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The Meaning of Slack

As part of the Einstein Series I wrote about the Straight Lines Rule and part of that was casting with straight lines which means fly lines having as little as possible slack in them. The reason to avoid slack is that taking up it is a Force thief. It steals from the net Force in the intended direction of the cast – forward or back – and we don’t have that much Force to spare. We don’t want to spend part of our stroke length taking up slack instead of powering the line out to where we want it to go. That’s the mechanics taken care of.

So there I am down at the local park practicing with my 5wt combo and trying to maximise carry. I’m not going for distance alone. My objective, as usual, is to extend the distance at which I can cast accurately. Effort and accuracy are sworn enemies because effort diminishes control.

My aim is to extend carry while staying in my comfort zone. That zone is staked out with a  bunch of big signs that all say “Keep out! No heaving allowed”. How do I know when I am at the edge of that zone? It is when my technique starts to crack, slack starts to increase and I am sorely tempted to heave to try and get rid of it. In other words the appearance of slack is an alarm signal telling me my technique is faltering.

A few dots need to be joined here. Some years back I watched a video of Matt Howell and he talked about “chasing slack” as an impediment to distance casting. I also remember a post to Sexyloops Board by Bernd Ziesche describing his observation that going long requires more than just a good back cast and a good delivery cast. It requires a good sequence of casts. Light bulb moment. A good sequence for me equals slack being minimised (among other things of course). During a good sequence carry length can be built. During a poor sequence slack starts to get out of control. Consequently, carry length is being demolished and, on the longest casts, sometimes to the point of complete failure.

When the carry gets hard to maintain I frequently start chasing slack. Sometimes I get it back in hand and sometimes I lose the battle and the bastard gets away.  Slack is, however, always a sure sign that something is amiss. Consequently, I look for that border between comfort and battle and try to find out why 65′ is a doddle and 80′ is often a battle. Slack marks the frontier. My job is to expand the empire.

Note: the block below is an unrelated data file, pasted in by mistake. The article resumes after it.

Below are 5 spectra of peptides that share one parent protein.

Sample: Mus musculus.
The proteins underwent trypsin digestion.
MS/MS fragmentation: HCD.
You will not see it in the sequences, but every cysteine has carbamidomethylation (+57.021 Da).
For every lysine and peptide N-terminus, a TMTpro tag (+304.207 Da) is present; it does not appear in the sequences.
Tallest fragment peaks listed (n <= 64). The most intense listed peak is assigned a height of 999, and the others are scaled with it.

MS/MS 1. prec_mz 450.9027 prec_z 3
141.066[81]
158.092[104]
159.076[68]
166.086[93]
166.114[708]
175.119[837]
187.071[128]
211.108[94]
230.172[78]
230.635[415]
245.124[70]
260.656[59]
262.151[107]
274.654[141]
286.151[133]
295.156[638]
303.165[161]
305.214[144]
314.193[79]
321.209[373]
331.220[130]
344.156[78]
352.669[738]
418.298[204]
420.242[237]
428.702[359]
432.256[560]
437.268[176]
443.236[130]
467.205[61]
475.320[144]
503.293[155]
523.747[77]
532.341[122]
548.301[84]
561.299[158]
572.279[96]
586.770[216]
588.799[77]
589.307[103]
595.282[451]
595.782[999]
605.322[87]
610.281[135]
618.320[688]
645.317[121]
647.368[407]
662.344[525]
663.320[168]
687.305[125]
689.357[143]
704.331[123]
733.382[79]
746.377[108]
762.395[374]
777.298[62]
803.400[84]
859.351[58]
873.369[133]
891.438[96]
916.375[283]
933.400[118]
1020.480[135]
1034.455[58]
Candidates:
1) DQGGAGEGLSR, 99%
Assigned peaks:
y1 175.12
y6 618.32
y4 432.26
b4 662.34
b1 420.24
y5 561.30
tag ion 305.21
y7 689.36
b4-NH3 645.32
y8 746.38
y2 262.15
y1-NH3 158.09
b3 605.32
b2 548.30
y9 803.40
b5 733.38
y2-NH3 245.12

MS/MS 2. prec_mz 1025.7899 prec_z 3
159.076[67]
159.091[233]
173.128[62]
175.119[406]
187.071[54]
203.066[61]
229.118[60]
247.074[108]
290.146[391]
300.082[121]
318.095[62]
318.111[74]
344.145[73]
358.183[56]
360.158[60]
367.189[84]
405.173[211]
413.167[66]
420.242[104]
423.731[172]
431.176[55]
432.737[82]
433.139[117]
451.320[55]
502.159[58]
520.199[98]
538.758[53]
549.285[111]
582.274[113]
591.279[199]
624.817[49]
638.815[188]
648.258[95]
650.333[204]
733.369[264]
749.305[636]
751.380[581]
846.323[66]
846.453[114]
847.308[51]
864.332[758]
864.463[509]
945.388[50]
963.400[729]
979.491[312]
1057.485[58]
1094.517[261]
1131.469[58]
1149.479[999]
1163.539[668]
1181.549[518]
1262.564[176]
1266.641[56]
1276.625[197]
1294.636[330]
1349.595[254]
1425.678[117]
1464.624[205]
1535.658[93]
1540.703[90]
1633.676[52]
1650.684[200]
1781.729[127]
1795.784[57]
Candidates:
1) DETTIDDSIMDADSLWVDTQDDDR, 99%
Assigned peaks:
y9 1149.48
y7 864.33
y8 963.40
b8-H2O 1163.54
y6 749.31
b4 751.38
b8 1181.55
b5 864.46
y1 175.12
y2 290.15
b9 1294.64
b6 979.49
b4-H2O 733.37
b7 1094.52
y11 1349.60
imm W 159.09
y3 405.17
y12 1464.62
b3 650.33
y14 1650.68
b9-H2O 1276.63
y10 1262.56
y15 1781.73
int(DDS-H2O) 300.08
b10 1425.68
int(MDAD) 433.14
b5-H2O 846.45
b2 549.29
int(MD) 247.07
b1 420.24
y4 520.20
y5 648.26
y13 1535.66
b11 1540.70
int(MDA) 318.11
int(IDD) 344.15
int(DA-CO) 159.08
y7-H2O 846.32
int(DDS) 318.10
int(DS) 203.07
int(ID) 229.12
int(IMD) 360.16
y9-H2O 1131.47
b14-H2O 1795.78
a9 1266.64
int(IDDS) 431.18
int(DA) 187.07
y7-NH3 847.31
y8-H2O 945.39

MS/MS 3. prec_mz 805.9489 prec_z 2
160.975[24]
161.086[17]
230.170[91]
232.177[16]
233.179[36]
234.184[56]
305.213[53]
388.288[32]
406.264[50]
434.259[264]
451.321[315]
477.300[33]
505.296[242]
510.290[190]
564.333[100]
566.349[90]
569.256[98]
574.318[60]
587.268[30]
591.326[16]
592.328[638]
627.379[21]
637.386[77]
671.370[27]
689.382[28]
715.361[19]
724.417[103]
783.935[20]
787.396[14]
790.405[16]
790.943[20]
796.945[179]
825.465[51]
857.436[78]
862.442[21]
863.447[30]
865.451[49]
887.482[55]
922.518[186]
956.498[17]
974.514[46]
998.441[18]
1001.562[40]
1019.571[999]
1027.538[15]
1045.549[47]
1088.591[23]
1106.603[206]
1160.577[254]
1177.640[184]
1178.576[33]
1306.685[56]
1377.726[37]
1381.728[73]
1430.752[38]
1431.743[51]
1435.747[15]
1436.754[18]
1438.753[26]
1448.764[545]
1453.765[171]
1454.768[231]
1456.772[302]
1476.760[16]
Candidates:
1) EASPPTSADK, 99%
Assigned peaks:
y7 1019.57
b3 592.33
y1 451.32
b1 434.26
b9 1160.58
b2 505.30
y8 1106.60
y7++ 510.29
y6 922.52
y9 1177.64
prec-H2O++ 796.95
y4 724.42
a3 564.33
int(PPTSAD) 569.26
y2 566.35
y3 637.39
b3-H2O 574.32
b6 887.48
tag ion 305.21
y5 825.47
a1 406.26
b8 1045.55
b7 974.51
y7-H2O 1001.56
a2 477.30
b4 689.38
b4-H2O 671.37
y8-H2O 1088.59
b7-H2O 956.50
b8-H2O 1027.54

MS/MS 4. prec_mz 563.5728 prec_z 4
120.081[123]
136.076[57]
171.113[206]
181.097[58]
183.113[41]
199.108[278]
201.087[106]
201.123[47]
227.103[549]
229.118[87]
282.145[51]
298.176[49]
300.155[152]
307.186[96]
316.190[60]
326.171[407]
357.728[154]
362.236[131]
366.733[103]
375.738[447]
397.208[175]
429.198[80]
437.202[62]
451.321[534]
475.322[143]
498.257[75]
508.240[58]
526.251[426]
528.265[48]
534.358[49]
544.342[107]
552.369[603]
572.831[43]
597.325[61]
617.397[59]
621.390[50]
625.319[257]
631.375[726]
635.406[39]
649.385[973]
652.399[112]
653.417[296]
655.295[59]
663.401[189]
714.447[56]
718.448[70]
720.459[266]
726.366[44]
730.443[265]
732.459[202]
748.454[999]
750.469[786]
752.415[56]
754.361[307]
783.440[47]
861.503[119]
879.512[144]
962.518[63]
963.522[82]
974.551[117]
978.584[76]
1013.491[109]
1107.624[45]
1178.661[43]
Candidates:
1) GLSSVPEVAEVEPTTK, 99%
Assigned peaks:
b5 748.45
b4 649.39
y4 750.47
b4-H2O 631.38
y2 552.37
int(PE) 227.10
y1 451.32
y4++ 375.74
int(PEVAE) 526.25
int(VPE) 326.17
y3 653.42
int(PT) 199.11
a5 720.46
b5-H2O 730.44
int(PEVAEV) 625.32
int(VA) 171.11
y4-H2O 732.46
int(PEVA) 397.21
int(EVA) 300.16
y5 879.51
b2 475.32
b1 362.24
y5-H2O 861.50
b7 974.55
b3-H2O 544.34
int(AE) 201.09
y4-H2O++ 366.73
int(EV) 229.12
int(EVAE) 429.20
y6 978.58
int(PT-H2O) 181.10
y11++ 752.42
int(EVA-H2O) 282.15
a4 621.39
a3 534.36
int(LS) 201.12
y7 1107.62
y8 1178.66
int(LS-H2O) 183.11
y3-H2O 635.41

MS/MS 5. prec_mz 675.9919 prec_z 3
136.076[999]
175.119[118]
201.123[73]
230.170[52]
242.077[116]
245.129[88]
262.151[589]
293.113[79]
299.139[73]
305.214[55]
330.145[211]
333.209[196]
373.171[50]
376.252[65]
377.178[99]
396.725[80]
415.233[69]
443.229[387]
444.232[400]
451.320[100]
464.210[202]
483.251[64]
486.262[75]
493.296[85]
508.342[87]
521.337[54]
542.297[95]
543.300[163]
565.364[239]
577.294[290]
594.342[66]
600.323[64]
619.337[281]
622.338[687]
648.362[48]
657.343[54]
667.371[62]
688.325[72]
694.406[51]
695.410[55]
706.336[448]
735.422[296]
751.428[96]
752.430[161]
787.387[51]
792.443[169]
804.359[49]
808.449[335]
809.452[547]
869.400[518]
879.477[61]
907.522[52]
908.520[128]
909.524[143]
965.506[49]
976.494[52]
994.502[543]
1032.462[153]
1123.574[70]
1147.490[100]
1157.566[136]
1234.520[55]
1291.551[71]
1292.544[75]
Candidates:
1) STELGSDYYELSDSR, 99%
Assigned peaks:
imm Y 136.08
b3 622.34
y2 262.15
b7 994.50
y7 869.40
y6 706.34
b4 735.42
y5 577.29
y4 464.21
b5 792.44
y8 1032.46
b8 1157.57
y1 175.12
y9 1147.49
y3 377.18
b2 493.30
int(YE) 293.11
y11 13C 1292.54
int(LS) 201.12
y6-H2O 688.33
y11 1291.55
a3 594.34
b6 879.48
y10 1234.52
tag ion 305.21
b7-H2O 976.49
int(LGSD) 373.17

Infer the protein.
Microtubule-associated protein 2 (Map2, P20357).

Of course the presence of slack doesn’t mean so much in shorter casts because we can catch it more easily with a longer stroke or a touch more power in a “normal” stroke length. The longer our carry, however, the less margin for error we have. At the limit of our stroke length we only have more power to use in arresting the thief and that opens the door to heaving who happily teams up with the slack thief to increase the proceeds of crime. A vicious cycle ensues.

There are various ways of finding the culprits but CCTV (my phone on a tripod) is usually foremost among them. If I film a series of casts of increasing carry length starting well within in the comfort zone and finishing beyond it, I can often see what the problems are and just as importantly, where they start.

If you have come this far you probably don’t need me to say what drills or tricks I use but, fwiw, I do things like:

  • PUALDs in both directions to check out tracking and to see where the limits are and how they can be pushed.
  • Extend carry a little bit at a time (tighten the reel drag and peel off a foot or so each time)
  • As above, with and without hauling
  • Pantomime and slow motion using just the butt section of the rod especially to groove the joint movement sequence and therefore late rotation and haul timing
  • Making accuracy casts to a series of small targets at 5-10 foot intervals

All these things, performed with close attention to effort, loop shape and turnover, help me improve technique which then shows up in all the usual places, including carry optimisation and slack minimisation. It is all about energy efficiency – body to rod and rod to line.

 

 

 

 

 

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